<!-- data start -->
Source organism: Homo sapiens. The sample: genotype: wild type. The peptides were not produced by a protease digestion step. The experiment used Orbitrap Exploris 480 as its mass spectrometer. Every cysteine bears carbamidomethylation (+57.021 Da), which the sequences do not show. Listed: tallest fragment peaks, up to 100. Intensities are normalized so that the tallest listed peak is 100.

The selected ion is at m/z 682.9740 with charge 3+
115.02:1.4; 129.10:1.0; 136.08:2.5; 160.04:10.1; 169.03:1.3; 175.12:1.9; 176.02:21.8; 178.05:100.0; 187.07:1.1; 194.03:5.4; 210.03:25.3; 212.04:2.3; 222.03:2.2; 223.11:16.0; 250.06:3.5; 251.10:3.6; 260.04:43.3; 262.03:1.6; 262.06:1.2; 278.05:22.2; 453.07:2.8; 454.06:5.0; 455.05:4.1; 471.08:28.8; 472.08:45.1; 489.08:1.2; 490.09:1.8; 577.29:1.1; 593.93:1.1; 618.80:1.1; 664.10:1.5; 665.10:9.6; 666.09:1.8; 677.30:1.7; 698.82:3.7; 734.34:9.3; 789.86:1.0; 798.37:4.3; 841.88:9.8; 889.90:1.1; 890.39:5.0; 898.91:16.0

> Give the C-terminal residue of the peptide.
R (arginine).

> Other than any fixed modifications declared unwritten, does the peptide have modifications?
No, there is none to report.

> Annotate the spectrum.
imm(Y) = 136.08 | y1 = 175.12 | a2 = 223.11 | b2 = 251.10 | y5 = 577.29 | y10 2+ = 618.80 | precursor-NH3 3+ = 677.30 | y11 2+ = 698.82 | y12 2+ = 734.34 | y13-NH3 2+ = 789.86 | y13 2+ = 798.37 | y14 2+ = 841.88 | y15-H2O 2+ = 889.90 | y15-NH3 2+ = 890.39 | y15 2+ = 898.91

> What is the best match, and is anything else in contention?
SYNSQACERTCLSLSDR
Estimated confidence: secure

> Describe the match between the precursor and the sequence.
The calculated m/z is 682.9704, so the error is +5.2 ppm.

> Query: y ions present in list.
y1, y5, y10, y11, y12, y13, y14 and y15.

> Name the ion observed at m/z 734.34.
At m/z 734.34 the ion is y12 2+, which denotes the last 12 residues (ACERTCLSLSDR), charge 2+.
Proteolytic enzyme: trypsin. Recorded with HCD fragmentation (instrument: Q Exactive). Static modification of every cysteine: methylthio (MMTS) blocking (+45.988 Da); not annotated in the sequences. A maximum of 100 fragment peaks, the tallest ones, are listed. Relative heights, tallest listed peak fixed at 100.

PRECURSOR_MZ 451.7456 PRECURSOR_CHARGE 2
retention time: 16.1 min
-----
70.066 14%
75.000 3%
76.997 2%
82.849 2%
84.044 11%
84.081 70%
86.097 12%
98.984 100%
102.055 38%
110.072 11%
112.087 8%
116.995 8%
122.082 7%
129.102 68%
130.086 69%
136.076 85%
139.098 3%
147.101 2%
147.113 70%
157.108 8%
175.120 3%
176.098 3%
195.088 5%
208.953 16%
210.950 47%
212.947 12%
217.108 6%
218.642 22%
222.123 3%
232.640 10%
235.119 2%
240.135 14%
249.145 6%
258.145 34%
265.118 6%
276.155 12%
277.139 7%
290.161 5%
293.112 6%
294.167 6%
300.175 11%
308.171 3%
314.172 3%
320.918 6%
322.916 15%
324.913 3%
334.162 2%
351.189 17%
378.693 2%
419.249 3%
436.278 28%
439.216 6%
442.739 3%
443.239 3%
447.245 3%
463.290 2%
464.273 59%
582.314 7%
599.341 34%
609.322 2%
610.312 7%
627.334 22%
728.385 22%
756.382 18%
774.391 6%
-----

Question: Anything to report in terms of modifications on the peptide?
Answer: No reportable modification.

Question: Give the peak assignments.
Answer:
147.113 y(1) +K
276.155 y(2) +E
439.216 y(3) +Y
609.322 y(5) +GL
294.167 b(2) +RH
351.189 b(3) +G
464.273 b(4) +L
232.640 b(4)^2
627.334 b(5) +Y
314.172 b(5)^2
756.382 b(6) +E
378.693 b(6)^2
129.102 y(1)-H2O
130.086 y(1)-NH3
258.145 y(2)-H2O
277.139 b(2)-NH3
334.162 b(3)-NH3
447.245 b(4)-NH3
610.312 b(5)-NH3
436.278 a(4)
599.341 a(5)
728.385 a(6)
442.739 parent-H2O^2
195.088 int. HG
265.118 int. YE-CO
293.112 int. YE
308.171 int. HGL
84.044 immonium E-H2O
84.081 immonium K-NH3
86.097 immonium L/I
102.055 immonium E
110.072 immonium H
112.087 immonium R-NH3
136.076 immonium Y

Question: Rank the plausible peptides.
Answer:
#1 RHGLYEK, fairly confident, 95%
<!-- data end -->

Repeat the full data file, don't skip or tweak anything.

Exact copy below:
Source organism: Homo sapiens. The sample: genotype: wild type. The peptides were not produced by a protease digestion step. The experiment used Orbitrap Exploris 480 as its mass spectrometer. Every cysteine bears carbamidomethylation (+57.021 Da), which the sequences do not show. Listed: tallest fragment peaks, up to 100. Intensities are normalized so that the tallest listed peak is 100.

The selected ion is at m/z 682.9740 with charge 3+
115.02:1.4; 129.10:1.0; 136.08:2.5; 160.04:10.1; 169.03:1.3; 175.12:1.9; 176.02:21.8; 178.05:100.0; 187.07:1.1; 194.03:5.4; 210.03:25.3; 212.04:2.3; 222.03:2.2; 223.11:16.0; 250.06:3.5; 251.10:3.6; 260.04:43.3; 262.03:1.6; 262.06:1.2; 278.05:22.2; 453.07:2.8; 454.06:5.0; 455.05:4.1; 471.08:28.8; 472.08:45.1; 489.08:1.2; 490.09:1.8; 577.29:1.1; 593.93:1.1; 618.80:1.1; 664.10:1.5; 665.10:9.6; 666.09:1.8; 677.30:1.7; 698.82:3.7; 734.34:9.3; 789.86:1.0; 798.37:4.3; 841.88:9.8; 889.90:1.1; 890.39:5.0; 898.91:16.0

> Give the C-terminal residue of the peptide.
R (arginine).

> Other than any fixed modifications declared unwritten, does the peptide have modifications?
No, there is none to report.

> Annotate the spectrum.
imm(Y) = 136.08 | y1 = 175.12 | a2 = 223.11 | b2 = 251.10 | y5 = 577.29 | y10 2+ = 618.80 | precursor-NH3 3+ = 677.30 | y11 2+ = 698.82 | y12 2+ = 734.34 | y13-NH3 2+ = 789.86 | y13 2+ = 798.37 | y14 2+ = 841.88 | y15-H2O 2+ = 889.90 | y15-NH3 2+ = 890.39 | y15 2+ = 898.91

> What is the best match, and is anything else in contention?
SYNSQACERTCLSLSDR
Estimated confidence: secure

> Describe the match between the precursor and the sequence.
The calculated m/z is 682.9704, so the error is +5.2 ppm.

> Query: y ions present in list.
y1, y5, y10, y11, y12, y13, y14 and y15.

> Name the ion observed at m/z 734.34.
At m/z 734.34 the ion is y12 2+, which denotes the last 12 residues (ACERTCLSLSDR), charge 2+.
Proteolytic enzyme: trypsin. Recorded with HCD fragmentation (instrument: Q Exactive). Static modification of every cysteine: methylthio (MMTS) blocking (+45.988 Da); not annotated in the sequences. A maximum of 100 fragment peaks, the tallest ones, are listed. Relative heights, tallest listed peak fixed at 100.

PRECURSOR_MZ 451.7456 PRECURSOR_CHARGE 2
retention time: 16.1 min
-----
70.066 14%
75.000 3%
76.997 2%
82.849 2%
84.044 11%
84.081 70%
86.097 12%
98.984 100%
102.055 38%
110.072 11%
112.087 8%
116.995 8%
122.082 7%
129.102 68%
130.086 69%
136.076 85%
139.098 3%
147.101 2%
147.113 70%
157.108 8%
175.120 3%
176.098 3%
195.088 5%
208.953 16%
210.950 47%
212.947 12%
217.108 6%
218.642 22%
222.123 3%
232.640 10%
235.119 2%
240.135 14%
249.145 6%
258.145 34%
265.118 6%
276.155 12%
277.139 7%
290.161 5%
293.112 6%
294.167 6%
300.175 11%
308.171 3%
314.172 3%
320.918 6%
322.916 15%
324.913 3%
334.162 2%
351.189 17%
378.693 2%
419.249 3%
436.278 28%
439.216 6%
442.739 3%
443.239 3%
447.245 3%
463.290 2%
464.273 59%
582.314 7%
599.341 34%
609.322 2%
610.312 7%
627.334 22%
728.385 22%
756.382 18%
774.391 6%
-----

Question: Anything to report in terms of modifications on the peptide?
Answer: No reportable modification.

Question: Give the peak assignments.
Answer:
147.113 y(1) +K
276.155 y(2) +E
439.216 y(3) +Y
609.322 y(5) +GL
294.167 b(2) +RH
351.189 b(3) +G
464.273 b(4) +L
232.640 b(4)^2
627.334 b(5) +Y
314.172 b(5)^2
756.382 b(6) +E
378.693 b(6)^2
129.102 y(1)-H2O
130.086 y(1)-NH3
258.145 y(2)-H2O
277.139 b(2)-NH3
334.162 b(3)-NH3
447.245 b(4)-NH3
610.312 b(5)-NH3
436.278 a(4)
599.341 a(5)
728.385 a(6)
442.739 parent-H2O^2
195.088 int. HG
265.118 int. YE-CO
293.112 int. YE
308.171 int. HGL
84.044 immonium E-H2O
84.081 immonium K-NH3
86.097 immonium L/I
102.055 immonium E
110.072 immonium H
112.087 immonium R-NH3
136.076 immonium Y

Question: Rank the plausible peptides.
Answer:
#1 RHGLYEK, fairly confident, 95%